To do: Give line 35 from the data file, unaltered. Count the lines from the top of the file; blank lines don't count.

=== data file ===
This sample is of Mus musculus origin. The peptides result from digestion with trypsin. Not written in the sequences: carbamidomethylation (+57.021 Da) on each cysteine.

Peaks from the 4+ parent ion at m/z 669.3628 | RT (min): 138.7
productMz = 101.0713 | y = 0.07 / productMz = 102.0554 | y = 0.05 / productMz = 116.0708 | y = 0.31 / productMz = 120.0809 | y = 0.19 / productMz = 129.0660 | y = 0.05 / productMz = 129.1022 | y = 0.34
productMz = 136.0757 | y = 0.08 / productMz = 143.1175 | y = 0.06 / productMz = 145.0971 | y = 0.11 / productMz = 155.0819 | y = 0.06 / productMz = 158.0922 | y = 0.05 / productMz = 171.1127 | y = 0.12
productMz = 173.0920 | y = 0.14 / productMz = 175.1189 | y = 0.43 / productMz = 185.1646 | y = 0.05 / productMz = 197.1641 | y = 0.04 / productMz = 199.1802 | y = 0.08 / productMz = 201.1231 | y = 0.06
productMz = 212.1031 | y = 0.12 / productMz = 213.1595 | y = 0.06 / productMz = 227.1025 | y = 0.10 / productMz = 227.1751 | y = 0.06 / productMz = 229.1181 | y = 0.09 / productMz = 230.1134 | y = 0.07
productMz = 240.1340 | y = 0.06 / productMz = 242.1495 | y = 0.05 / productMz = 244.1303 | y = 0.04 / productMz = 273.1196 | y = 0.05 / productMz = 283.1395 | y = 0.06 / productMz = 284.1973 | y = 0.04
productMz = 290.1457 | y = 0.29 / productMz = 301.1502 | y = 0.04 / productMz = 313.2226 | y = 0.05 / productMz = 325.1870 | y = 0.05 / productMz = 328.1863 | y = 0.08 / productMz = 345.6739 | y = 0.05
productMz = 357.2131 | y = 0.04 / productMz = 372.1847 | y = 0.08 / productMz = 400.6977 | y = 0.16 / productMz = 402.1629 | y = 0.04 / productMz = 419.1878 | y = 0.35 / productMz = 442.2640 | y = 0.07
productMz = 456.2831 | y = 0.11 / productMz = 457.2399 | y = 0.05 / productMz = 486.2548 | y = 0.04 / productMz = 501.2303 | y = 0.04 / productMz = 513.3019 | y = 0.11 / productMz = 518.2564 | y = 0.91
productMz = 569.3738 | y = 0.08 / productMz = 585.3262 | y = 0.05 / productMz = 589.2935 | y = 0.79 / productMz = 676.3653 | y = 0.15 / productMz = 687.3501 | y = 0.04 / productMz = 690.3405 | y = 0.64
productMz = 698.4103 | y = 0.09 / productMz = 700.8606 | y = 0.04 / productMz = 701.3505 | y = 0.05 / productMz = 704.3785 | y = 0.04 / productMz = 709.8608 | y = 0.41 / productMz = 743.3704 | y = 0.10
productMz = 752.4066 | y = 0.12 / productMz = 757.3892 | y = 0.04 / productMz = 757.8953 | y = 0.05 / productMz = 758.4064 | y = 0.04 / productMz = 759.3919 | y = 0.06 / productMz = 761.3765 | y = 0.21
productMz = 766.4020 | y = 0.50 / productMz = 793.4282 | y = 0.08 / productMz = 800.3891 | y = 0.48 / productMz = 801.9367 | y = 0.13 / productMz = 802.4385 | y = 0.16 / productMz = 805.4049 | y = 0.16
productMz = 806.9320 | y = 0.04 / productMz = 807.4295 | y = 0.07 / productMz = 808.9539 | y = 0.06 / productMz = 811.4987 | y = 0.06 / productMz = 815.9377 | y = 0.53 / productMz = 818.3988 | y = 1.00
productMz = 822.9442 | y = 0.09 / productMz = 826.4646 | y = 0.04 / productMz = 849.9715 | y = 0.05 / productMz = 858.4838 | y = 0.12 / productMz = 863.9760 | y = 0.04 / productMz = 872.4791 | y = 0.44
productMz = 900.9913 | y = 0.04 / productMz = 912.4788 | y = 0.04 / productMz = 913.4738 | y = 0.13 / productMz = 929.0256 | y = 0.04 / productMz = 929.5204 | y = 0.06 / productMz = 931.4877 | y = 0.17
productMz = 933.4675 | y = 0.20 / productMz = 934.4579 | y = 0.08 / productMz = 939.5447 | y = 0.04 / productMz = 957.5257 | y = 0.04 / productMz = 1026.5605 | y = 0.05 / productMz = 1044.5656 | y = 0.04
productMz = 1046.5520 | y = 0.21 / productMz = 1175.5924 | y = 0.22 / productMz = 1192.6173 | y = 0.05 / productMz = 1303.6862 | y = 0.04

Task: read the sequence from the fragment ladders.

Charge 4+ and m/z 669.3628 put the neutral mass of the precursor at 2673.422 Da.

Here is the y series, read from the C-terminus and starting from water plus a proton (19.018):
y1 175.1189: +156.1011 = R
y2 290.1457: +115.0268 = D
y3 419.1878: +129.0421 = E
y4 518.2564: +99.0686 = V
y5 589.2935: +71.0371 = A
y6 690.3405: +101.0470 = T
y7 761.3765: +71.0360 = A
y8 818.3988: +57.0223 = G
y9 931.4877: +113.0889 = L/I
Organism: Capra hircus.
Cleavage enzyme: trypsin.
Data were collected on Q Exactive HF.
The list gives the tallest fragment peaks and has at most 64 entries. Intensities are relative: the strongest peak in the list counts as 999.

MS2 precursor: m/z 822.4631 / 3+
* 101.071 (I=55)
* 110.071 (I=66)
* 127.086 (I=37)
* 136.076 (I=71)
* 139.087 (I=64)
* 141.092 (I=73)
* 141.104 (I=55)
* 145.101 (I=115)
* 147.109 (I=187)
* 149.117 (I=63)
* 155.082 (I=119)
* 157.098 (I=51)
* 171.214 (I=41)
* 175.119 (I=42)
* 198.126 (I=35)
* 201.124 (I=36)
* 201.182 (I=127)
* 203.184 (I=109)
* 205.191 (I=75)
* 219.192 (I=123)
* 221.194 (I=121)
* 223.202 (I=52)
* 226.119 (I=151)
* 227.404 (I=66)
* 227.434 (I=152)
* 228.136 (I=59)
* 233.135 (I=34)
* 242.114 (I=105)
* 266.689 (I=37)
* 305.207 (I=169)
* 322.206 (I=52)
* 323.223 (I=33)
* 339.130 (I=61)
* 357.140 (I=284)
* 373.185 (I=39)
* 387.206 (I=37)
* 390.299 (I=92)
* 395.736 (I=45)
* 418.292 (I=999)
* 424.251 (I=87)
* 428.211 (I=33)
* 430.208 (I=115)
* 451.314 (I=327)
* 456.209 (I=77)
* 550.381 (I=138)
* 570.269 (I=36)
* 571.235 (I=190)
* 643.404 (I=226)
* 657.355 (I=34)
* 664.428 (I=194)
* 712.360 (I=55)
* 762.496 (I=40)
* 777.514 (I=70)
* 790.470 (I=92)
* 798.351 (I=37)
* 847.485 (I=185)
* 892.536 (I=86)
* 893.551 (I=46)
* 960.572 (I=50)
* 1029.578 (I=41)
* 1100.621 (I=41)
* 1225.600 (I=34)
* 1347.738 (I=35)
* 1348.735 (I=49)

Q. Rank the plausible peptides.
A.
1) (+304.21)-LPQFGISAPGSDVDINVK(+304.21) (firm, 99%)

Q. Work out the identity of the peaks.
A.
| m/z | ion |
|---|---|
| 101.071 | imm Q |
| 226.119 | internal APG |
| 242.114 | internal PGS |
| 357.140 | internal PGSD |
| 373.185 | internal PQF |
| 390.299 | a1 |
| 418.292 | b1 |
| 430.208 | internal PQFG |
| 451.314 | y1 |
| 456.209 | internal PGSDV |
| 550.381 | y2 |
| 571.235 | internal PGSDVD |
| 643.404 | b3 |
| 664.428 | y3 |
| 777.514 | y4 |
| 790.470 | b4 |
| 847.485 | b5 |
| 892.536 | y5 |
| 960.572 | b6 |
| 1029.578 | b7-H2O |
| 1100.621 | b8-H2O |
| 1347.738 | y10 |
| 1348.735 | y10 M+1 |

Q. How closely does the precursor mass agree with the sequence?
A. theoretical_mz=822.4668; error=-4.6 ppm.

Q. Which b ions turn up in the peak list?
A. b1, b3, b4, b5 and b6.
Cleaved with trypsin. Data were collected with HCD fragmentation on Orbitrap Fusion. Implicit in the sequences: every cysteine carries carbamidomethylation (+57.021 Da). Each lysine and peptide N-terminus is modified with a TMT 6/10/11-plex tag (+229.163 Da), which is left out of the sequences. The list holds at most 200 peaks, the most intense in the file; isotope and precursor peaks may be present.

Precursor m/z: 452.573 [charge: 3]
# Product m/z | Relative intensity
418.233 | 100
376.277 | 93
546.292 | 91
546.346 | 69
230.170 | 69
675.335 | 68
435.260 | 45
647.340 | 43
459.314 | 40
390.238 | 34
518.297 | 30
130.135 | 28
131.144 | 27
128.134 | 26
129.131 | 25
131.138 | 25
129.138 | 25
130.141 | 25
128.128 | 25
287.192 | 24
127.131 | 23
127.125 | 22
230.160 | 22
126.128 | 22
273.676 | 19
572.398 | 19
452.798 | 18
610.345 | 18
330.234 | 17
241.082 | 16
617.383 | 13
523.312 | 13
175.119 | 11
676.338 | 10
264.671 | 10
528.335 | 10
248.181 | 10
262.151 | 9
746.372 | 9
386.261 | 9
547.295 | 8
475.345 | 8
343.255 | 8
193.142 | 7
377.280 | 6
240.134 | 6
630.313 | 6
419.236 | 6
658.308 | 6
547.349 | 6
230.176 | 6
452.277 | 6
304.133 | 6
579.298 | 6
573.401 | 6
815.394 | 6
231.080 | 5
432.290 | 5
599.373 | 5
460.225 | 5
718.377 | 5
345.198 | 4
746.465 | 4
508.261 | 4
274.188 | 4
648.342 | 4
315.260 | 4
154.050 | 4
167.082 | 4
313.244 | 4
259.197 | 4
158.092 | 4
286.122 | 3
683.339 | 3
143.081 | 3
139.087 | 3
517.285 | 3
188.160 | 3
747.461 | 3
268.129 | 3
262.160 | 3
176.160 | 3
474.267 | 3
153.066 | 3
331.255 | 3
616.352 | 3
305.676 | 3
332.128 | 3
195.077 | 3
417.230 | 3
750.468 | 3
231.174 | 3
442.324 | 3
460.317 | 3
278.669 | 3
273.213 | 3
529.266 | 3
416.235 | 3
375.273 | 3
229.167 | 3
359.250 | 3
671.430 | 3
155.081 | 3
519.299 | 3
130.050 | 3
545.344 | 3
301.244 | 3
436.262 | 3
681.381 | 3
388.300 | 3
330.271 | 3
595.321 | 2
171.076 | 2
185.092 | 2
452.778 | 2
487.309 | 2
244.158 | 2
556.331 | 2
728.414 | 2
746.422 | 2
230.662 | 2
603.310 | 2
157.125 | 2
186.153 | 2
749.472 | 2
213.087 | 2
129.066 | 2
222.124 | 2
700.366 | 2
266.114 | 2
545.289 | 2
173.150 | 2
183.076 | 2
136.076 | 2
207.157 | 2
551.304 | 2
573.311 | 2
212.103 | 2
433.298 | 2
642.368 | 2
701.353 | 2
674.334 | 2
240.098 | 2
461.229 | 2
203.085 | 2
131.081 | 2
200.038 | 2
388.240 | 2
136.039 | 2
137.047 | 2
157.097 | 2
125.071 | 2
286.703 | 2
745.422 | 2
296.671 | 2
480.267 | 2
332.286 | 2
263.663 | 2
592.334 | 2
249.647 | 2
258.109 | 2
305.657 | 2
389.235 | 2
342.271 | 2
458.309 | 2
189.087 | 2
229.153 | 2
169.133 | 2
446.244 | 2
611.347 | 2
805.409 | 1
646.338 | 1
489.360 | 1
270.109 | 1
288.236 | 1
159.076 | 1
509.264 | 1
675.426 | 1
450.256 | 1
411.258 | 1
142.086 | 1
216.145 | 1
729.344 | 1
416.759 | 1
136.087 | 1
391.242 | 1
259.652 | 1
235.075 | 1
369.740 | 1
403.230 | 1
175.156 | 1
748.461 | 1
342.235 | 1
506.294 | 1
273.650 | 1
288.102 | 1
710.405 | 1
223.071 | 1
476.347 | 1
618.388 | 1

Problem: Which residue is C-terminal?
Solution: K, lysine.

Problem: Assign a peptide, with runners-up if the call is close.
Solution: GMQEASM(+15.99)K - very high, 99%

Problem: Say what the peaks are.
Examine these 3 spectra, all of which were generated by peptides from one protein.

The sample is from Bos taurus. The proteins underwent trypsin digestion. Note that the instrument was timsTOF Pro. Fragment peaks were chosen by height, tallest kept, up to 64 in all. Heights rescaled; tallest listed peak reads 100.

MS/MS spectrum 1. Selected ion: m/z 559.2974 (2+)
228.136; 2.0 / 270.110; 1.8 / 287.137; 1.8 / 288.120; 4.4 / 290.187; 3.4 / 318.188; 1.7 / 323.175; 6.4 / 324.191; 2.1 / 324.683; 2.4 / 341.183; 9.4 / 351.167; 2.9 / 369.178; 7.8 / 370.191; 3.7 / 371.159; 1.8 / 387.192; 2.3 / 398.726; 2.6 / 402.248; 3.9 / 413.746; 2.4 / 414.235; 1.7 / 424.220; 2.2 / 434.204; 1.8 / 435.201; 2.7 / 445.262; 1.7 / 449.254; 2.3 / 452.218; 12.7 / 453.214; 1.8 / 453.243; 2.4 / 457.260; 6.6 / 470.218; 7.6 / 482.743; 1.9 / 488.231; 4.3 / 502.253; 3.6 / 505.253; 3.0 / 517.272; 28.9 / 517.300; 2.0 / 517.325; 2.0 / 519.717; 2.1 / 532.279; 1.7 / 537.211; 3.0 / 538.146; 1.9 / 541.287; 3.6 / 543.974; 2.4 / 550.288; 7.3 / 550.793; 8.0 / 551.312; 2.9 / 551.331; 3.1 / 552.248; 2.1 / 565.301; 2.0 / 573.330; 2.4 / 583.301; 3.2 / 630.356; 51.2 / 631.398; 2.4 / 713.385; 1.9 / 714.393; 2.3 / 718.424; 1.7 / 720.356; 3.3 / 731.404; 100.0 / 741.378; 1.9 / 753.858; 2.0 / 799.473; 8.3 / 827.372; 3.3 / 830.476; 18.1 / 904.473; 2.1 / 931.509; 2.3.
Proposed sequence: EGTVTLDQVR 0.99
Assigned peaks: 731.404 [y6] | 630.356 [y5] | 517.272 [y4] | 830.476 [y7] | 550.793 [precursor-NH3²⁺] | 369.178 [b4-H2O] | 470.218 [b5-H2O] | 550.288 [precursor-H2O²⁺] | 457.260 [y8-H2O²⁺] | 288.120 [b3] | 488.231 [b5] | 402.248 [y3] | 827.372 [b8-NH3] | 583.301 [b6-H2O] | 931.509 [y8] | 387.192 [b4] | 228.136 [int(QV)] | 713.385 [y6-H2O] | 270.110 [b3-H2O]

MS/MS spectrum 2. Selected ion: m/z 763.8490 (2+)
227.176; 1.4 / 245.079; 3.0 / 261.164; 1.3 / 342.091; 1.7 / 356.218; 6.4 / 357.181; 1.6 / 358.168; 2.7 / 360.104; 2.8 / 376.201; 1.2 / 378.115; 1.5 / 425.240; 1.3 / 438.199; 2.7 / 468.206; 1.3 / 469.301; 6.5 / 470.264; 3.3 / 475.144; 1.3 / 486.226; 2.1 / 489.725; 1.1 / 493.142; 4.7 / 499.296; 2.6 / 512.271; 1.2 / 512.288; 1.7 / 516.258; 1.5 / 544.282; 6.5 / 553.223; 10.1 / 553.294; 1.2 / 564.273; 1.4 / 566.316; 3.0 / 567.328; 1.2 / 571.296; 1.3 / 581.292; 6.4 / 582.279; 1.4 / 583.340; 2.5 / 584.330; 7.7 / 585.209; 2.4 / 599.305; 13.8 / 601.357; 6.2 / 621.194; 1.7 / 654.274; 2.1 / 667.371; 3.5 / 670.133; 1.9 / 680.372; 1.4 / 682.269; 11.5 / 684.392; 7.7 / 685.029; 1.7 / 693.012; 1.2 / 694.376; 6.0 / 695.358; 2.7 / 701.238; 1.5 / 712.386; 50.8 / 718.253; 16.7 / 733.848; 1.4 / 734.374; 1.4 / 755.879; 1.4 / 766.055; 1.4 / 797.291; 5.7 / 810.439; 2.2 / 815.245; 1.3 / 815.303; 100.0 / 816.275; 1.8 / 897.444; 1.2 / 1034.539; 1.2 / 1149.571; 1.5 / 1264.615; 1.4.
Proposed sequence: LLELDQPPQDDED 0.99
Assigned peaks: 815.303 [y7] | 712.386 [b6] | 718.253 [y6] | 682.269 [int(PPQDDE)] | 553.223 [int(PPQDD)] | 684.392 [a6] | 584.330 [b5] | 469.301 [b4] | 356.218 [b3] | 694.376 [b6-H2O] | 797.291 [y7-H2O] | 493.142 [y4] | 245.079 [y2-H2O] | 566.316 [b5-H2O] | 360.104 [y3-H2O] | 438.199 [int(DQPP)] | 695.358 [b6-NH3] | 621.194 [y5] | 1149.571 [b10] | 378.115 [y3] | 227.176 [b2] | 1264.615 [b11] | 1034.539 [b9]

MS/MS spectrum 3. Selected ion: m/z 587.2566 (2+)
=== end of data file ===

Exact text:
The list gives the tallest fragment peaks and has at most 64 entries. Intensities are relative: the strongest peak in the list counts as 999.